Max Rieper: They weren’t as good as their record indicated in April, so I expected some regression, but not ALL AT ONCE in one week of play. I don’t know what it is about this franchise and losing streaks, but when it rains, it seems to pour. I would agree with Josh though, that is kind of an anomaly and the team is likely not quite this bad, and are instead a slightly below .500 team as their overall record indicates.

Matt LaMar: So, here’s the thing: In our pre-season predictions, the Royals Review masthead had a median prediction for the Royals at 76-86 and 4th place in the division. Before Wednesday’s game, the Royals were in 3rd place and on pace for...exactly 76 wins. If you take a step back, the Royals are performing pretty much exactly at the pre-season consensus of their talent level.

As for why the Royals have already suffered a big losing streak, it’s pretty easy: this year’s Royals are a mediocre baseball team that is playing poorly and running into some bad luck at the same time. That, and the Royals are experts at losing a bunch early on.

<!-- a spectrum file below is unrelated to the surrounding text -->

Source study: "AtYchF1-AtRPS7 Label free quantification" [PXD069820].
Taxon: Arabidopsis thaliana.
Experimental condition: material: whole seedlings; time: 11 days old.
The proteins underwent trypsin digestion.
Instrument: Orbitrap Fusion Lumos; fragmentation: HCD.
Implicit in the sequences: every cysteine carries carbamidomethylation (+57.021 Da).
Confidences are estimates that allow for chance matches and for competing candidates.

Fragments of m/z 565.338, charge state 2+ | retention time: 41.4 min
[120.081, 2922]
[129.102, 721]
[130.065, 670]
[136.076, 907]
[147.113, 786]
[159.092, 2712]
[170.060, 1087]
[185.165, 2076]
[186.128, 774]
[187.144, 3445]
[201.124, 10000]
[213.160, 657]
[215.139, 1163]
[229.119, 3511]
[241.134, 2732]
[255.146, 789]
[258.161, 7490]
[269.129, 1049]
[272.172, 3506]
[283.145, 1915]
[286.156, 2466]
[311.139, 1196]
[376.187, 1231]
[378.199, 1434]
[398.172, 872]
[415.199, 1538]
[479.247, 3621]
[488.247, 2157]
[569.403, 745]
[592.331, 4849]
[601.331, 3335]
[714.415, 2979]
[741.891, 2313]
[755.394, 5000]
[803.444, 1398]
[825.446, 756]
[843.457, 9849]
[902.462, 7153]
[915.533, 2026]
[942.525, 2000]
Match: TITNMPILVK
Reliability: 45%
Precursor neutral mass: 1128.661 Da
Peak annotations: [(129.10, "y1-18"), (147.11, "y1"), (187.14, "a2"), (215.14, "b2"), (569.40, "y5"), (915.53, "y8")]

Shaun Newkirk: I’d say they are just bad, and that’s mostly true, but also 10-game losing streaks take a bit more than just being a bad team. You need some bad luck and bad variance PLUS being a bad team. Losing a few straight to Cleveland and the White Sox? Okay sure, that’s what can happen to bad teams. Almost getting swept by the Tigers (before this afternoon’s game) though ain’t good.

Feels like just a week ago the Royals won two of three against the Angels and three of four against the Blue Jays.

What is the biggest area of concern right now?